That said, the numbers are not on the abortion industry’s side; even most Democrats don’t support abortion beyond viability. And that’s true for blue states and cities across America. No matter how much the media buries the narrative, abortion is not a settled issue anywhere in America, even in places like San Francisco, and that is terrifying for the abortion industry. They are more afraid of pro-life Democrats than pro-life Republicans, and for good reason.
We could all use a bit of hope here in the new year. Can you give us some specific reasons for pro-lifers to be hopeful about the future of the Democratic party?
Without a doubt. While it’s easy to feel totally discouraged by the blatant abortion extremism emanating from our party, the reality is that the most substantial source of power for the abortion industry as a whole is the Democratic Party, and while we have the most extreme leadership we’ve ever had on abortion, we also represent the most pro-life constituency in the recent history of our party. A 2020 Marist poll shows 58 percent of Democrats support restricting abortion to after 6 months, earlier, or non-elective circumstances. According to Gallup and Pew polling there are still roughly 21 million Democrats who actually call themselves pro-life!
The abortion industry is terrified of pro-life Democrats finding our voice. They know we have the power to end them completely. I travel to pro-life conferences across the nation, some attracting thousands of attendees, but I rarely see pro-choice protesters. The exception to that is the DFLA annual conference, which consistently draws intense opposition from pro-choice activists. In Colorado, a local NARAL affiliate paid for a pro-abortion billboard to be parked outside of the conference center and industry leaders held a televised press conference on site. In Lansing last year, a local group paid for three more expensive billboards that said “Go home Dems for Life” and flyered the conference room and hotel in the days leading up to the conference.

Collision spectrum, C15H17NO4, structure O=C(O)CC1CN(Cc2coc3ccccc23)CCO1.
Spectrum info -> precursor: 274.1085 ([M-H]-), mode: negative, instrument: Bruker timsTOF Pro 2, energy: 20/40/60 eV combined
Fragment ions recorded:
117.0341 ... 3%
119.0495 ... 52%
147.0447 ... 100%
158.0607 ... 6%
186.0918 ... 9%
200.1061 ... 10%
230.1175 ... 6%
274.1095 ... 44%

We should also be encouraged that there was literally no mention of abortion at the 2020 DNC, compared with 2016 where Ilyse Hogue of NARAL and Cecile Richards both addressed the convention.
And finally, we should be excited to see Tulsi Gabbard, a progressive millennial woman of color, a high-profile former presidential candidate, breaking party lines to champion common-sense protections for infants born alive during abortions and pain-capable fetuses beyond 20 weeks.
It’s important to understand that social justice movements have come and won that people were told were completely impossible. The goals of the pro-life movement are absolutely realistic. We can win. But it cannot be done without pro-life Democrats. We are the ones in a position to truly end this practice and we will do it by using every opportunity for visibility, speaking out, pushing back, and attracting more and more people to our whole-life movement.
I’ve got the sense that you are particularly committed to reaching out to young people. Can you offer some strategies or pro-lifers as we try to pass on pro-life values to the next generation?
Thank you for noticing! There’s a reason for that. Millennials specifically are the largest generation in the history of our country and make up the largest segment of the population today. We are the most secular, left-leaning, LGBTQ+ inclusive, and racially diverse generation in our nation’s history. And we are just as anti-abortion (only 3 percent to 9 percent less likely) as our parents, and even more so as it relates to late-term procedures. The abortion industry knows this. They also know that it’s very difficult for religious conservatives to reach this demographic, so they platform off of every other left-leaning issue: immigration, police brutality, racial justice, healthcare, LGBTQ+ issues, feminism, that they know millennials care deeply about.